Local inventor creates Head Rock training weight for lacrosse
By SHOURJYA MOOKERJEE — It was an overcast April night at Heurich Park. The boys of Prince George’s Pride Lacrosse had just finished their practice, and one by one, they threw off their gear and quickly reunited with their families before the drizzle matured into rain. But a few didn’t seem to care.
A handful had decided to stay behind, for various reasons. Some practiced their shot on the nets before their coaches hurriedly put all the goalposts away, whereas others snuck in a quick round of wall ball drills.
One figure stood out among the boys, however. While other parents and coaches mingled, lacrosse coach Craig Tillmann called out instructions. He continuously delegated drills to the players that remained — his own son, Nate, being one of them. Tillman emphasized form and demonstrated ground ball techniques to ensure they made the best use of their time.
Additionally, the Hyattsville resident used this free-play period to introduce the players to something that was not only designed to help them improve on a range of skills, but that he himself created in his own shop — the Head Rock training weight.
Tillmann’s father, Craig Tillmann Sr., coached both club and high school lacrosse in the 1960s, getting his start at the Red Shield Boys Club in Baltimore and moving to Tillmann Jr.’s alma mater, Archbishop Curley High School, shortly afterwards. With three titles to his name, Tillmann Sr. went on to serve as an official for 25 years, officiating numerous NCAA tournament and international games.
“My dad, actually, has been a big part of the lacrosse community in Baltimore for a long time,” Tillmann said. “The Head Rock was originally his idea. When he first shared the concept with me, he came to me knowing that I had been a shop teacher. Years later, I finally built one in my basement, and it worked.”
“It seemed to help build wrist strength, as well as speed,” Tillmann said. “So we went forward and launched the first Head Rock about a year and a half ago, and we were really excited with the initial feedback.”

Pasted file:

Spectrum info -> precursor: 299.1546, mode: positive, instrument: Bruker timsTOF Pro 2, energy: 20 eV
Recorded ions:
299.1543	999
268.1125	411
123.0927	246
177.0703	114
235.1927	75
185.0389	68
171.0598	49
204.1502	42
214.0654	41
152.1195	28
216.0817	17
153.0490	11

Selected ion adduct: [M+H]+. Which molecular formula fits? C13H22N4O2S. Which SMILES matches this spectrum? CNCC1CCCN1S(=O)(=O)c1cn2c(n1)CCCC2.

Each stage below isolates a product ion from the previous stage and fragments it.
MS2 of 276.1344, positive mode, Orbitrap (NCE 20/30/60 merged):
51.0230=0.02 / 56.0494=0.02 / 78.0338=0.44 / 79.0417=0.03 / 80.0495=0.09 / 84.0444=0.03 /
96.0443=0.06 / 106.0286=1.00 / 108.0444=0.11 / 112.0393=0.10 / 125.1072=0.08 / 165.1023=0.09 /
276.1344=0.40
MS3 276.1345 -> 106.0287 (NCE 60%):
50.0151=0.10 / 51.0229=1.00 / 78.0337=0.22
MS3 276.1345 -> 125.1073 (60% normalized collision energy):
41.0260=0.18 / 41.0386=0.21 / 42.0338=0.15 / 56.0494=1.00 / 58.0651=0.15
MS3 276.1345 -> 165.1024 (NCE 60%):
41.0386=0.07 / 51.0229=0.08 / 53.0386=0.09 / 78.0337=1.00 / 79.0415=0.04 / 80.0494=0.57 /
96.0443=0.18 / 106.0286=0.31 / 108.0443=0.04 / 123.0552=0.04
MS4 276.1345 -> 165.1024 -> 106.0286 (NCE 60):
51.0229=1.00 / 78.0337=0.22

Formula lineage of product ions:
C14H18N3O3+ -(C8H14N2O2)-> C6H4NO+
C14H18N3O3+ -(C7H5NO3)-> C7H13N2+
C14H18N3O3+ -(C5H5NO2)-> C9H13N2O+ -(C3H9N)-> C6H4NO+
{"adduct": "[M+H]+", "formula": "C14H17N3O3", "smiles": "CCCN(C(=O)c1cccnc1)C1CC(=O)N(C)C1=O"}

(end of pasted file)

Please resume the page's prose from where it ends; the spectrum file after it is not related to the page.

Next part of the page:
The molded 8-ounce attachment, which conforms to any regulation lacrosse head, is designed for dry reps, a term for any motion without the ball. The training weight, which is 3 ounces heavier than a lacrosse ball, is meant to mimic the feeling of a ball in the pocket.
The idea is similar to something baseball fans have grown accustomed to seeing batters warm up with: a weighted ring, or doughnut, that fits over the end of a bat. Both the Head Rock and the baseball doughnut are rooted in the theory of complex training, which alternates heavier and lighter weights to improve explosive power.
“One of the most common things players and their parents would ask us, as coaches, was ‘How can my kid get a faster shot?’ or ‘How can they build velocity on their movements?’” Tillmann said. “You know, before he gets up to bat, a Major League Baseball player adds a little weight to help increase power and speed — so that was his idea.”
Tillmann, however, noted a crucial difference between his model and other available products.
“We put our weight in the pocket, to make the stick create the same momentum that it would if it had a ball in the pocket.” Tillmann said. “There are other training aids that make the stick heavier, but, for us, where the weight is situated is what makes it unique. It allowed us to get our patent.”
The coach maintained that the best way to improve any lacrosse skill is “to hit a bucket of balls,” but said the Head Rock offered a convenient compromise.
“With the Head Rock, players can build their mechanics on their own, even before practice or shootaround. You can get a lot of repetitions done in a short amount of time.”
In addition to getting feedback from lacrosse camps in his Hyattsville community, Tillmann has also had the advantage of having a professional try out the Head Rock. Major League Lacrosse player Pat Young, a former collegiate player at the University of Maryland, gave the product a glowing review at a recent event.
“I like that,” said Young, in a clip that made it onto the product’s website. “It actually feels like a full-blown ball.”
Another pivotal moment that Tillmann recalled came earlier this year, during a coach’s hour at the 2019 U.S. Lacrosse Convention in Philadelphia, where the vendors showcased their products to all the coaches present.
“We were getting a lot of weird looks,” Tillmann said, noting that the concept of dry reps is a relatively foreign idea in the lacrosse community. “I was so busy trying to sell the thing that I wasn’t able to take videos of their faces before and after they tried the product.”
While he lamented the missed opportunity of capturing those emotions, Tillmann joked that for him, the looks of astonishment are his greatest accomplishment.
“It’s pretty fun to see their faces light up when they try it out,” he said. “It makes it all worth it in the end.”